During a recent operation in the North Sea, Ziebel collected data from a number of wells as part of an ongoing well monitoring regime.  The data was collected using fiber optic composite rod technology to access and visualize wellbores in real-time. The data gathered was then compressed and transferred onto five servers, each of which comprises 36 hard drives.  Each server measures 17.5 cm by 48 cm by 71 cm, and has a capacity of 120 terabytes. Four of the servers were filled to capacity, with the fifth approximately half-full.  The data will be kept on these servers until the customer has uploaded it for analysis, whereupon it will be used to manage and develop wells in the future.

"What made this operation unique was its sheer size – I doubt that a bigger transfer has ever been carried out in the oil and gas industry," said Roger Sambrook, Ziebel.  "They needed to collect essential data from a network of wells in the North Sea, and then store and transfer that data in an efficient, accessible way.

Founded in Stavanger, Norway in 2006, Ziebel provides specialist well intervention services to the global oil and gas industry.

Test-drive video walls

The Userful Network Video Wall control center is available online for anyone to access directly from their browser. Last December, Userful unveiled the world’s first video wall to deliver real time, 4k content over the network on up to twenty-five screens. Now the tool is online to publicly demonstrate how easy it can be to set up, deploy and manage artistic or grid video walls.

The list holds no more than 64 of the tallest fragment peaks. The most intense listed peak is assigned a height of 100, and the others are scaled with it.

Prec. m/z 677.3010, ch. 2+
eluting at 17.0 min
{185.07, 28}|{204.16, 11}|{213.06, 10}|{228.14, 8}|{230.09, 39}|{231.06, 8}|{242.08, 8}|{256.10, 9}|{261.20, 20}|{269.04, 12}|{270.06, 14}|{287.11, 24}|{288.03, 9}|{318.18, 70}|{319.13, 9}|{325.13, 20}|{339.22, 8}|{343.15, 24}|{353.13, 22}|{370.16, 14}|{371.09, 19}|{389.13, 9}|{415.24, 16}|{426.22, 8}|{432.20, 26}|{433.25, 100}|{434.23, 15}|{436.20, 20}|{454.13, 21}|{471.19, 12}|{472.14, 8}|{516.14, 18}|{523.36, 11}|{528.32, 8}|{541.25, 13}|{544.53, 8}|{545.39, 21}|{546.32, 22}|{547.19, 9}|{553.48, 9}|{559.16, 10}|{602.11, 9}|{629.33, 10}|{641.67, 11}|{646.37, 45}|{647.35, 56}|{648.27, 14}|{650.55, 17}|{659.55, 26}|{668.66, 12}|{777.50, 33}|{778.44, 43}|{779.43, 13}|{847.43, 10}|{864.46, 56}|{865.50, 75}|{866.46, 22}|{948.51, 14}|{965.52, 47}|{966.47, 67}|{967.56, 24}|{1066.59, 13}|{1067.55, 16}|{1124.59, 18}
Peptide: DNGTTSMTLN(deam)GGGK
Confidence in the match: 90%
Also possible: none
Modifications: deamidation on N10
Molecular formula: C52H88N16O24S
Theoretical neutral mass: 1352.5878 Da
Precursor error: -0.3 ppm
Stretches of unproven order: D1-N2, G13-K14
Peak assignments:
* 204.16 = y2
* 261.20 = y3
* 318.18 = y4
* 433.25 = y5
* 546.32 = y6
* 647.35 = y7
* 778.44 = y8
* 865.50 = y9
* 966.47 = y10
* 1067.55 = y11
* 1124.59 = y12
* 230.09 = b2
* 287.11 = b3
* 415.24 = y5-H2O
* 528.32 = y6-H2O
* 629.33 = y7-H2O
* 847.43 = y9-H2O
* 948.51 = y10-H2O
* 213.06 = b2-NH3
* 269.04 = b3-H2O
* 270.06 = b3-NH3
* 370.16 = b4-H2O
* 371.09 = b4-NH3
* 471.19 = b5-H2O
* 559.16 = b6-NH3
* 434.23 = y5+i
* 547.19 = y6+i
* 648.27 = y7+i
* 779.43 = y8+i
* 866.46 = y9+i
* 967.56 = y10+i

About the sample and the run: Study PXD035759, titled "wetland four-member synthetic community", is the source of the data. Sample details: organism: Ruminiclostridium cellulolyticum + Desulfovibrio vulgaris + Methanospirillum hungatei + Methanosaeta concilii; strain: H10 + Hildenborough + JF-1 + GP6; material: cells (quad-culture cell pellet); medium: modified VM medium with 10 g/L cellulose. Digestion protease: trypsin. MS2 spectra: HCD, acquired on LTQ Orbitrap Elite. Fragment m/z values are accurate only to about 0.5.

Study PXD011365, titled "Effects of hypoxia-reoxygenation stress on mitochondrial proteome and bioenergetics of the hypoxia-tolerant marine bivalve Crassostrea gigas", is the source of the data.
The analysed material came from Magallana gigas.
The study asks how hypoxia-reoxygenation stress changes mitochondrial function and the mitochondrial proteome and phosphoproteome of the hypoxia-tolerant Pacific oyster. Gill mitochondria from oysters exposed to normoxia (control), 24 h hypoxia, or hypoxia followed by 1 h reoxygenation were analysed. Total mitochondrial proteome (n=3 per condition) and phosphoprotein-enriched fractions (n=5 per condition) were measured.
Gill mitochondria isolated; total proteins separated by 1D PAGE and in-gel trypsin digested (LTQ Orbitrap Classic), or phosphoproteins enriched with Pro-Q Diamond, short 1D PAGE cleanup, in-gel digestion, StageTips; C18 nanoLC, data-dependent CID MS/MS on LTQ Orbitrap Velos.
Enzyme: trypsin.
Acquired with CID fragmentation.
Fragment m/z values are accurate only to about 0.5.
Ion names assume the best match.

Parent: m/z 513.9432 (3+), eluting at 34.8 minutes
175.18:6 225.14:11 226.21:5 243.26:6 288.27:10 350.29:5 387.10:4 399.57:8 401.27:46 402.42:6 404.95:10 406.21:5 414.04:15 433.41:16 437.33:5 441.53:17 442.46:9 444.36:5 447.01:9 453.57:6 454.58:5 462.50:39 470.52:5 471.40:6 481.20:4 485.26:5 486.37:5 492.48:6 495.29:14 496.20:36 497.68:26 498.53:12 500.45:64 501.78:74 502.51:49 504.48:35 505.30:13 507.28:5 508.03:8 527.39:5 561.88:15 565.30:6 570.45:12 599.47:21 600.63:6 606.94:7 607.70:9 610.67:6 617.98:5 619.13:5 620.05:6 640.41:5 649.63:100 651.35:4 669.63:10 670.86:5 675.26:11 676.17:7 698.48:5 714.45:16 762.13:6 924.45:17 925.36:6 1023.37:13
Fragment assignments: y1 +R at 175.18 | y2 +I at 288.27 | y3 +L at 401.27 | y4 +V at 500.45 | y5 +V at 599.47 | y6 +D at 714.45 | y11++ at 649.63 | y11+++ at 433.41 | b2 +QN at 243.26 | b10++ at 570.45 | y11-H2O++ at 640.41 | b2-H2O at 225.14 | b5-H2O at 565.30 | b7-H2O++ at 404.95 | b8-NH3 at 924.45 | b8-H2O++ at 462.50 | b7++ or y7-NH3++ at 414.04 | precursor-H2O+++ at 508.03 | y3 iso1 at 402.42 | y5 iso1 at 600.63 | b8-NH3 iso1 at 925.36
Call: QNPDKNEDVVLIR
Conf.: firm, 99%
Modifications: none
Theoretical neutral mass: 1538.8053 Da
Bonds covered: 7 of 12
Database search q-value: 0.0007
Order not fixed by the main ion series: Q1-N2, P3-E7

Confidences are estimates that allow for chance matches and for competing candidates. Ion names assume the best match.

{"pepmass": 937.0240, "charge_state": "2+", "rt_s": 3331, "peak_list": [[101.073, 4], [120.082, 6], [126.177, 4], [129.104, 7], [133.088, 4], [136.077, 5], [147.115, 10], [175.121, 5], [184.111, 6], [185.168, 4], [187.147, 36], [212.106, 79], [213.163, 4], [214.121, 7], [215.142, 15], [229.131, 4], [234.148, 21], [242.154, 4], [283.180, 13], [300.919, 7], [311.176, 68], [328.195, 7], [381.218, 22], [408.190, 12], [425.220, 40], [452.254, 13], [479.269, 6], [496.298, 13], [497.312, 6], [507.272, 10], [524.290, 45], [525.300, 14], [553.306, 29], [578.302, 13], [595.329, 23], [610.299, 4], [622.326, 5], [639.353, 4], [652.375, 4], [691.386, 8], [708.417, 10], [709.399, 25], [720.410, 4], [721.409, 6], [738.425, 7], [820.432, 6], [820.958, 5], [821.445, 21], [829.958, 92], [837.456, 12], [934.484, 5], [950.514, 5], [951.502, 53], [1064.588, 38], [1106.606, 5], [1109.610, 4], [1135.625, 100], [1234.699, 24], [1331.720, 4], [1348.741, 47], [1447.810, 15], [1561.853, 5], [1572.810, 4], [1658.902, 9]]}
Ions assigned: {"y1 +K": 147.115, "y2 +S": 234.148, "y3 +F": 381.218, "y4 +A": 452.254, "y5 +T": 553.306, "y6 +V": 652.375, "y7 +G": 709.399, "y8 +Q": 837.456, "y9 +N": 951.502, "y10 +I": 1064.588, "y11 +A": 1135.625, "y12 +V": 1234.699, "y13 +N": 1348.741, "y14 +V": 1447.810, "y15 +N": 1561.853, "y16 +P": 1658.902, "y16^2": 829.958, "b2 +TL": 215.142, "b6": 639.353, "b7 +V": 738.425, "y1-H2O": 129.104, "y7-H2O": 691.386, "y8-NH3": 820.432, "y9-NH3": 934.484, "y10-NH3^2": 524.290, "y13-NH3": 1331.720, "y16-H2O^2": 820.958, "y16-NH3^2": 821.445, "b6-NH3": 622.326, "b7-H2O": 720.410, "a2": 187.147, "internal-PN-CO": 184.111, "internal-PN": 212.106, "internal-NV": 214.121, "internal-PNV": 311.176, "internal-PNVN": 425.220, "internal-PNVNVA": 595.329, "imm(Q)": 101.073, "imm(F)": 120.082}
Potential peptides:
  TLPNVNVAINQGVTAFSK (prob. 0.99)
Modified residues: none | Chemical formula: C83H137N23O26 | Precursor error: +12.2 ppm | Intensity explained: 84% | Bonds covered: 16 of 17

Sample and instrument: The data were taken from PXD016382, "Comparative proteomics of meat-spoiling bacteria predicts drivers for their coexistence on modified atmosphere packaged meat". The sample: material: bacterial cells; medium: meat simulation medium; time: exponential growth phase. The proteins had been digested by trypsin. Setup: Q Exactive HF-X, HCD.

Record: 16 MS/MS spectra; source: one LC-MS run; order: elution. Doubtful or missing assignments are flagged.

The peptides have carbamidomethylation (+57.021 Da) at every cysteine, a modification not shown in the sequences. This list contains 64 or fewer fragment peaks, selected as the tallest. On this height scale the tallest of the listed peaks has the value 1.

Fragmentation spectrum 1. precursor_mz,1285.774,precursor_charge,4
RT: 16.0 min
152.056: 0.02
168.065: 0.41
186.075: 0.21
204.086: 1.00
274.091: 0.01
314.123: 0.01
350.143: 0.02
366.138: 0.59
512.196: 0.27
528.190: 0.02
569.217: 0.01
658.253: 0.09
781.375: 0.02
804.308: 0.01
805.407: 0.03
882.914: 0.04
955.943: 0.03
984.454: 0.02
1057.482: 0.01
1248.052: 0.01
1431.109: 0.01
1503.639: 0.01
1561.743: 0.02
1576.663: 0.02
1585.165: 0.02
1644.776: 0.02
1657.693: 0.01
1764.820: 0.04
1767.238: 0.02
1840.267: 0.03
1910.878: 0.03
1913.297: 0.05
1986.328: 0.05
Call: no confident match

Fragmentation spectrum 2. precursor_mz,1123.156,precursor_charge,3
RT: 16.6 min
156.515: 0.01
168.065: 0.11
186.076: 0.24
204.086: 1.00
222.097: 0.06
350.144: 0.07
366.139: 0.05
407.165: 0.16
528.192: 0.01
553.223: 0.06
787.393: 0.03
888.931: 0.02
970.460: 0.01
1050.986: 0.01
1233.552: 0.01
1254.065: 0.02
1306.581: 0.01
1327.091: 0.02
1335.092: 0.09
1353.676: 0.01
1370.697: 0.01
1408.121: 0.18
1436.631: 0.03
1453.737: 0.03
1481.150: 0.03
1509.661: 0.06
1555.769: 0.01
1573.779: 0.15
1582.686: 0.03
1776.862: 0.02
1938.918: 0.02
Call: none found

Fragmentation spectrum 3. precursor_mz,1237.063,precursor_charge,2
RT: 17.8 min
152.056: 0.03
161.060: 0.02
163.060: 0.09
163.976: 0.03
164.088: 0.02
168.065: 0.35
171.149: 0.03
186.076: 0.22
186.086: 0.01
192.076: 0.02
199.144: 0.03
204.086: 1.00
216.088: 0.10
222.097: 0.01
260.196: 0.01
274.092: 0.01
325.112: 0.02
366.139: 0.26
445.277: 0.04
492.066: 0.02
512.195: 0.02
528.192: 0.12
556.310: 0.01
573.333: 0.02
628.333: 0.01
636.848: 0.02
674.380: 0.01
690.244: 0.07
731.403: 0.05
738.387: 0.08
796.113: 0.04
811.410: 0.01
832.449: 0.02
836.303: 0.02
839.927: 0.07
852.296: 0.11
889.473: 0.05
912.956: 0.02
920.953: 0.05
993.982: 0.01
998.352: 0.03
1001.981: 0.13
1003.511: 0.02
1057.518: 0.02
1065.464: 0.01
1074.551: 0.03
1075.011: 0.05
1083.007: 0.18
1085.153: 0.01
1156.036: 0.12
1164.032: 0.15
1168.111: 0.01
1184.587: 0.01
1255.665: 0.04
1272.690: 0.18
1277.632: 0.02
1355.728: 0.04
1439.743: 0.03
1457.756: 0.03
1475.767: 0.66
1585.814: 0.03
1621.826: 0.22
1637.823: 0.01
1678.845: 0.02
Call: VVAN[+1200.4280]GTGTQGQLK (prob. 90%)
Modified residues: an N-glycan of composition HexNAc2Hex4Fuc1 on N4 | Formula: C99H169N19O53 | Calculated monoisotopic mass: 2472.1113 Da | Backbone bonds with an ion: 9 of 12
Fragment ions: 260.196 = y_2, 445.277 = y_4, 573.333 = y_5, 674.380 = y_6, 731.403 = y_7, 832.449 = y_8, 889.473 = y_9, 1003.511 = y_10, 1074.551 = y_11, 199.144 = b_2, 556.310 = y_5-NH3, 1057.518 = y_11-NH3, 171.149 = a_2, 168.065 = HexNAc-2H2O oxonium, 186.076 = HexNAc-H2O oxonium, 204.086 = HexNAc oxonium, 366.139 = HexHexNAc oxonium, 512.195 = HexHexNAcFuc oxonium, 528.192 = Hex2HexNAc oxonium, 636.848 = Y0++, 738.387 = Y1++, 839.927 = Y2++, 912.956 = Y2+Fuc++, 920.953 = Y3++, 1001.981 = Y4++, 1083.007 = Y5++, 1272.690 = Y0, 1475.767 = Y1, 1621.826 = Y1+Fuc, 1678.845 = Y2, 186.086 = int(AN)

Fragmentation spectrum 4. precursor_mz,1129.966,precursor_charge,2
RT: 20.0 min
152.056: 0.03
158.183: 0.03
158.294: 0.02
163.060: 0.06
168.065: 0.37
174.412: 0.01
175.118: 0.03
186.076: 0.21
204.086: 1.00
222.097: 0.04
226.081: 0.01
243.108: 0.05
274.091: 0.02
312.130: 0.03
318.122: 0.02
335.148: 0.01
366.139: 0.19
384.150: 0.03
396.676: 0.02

The Video Wall outputs a broad range of 4k content, including video, HTML5, 3D, Flash and more. The control center also ties in with a variety of third-party content management systems to enable real-time, and scheduled live content to the video wall. The can be accessed from a browser from any device, even a smartphone or tablet.

Userful has released a short instructional video showing how easy it can be to configure and manage a video wall, and in conjunction, has launched an online self-service test site. The control center makes it extremely simple to navigate, align and color-calibrate a video wall–either in a grid layout, or an artistic style video wall with a heterogeneous mix of individual displays placed at any angle.

The Video Wall connects up to twenty five displays to a single server over a standard Ethernet network via a small, but robust zero client device. The platform allows for full creative layout of displays, so customers can deploy a standard grid configuration or setup an mosaic artistic ‘art-wall’ layout with any angle rotation to grab any audiences’ attention.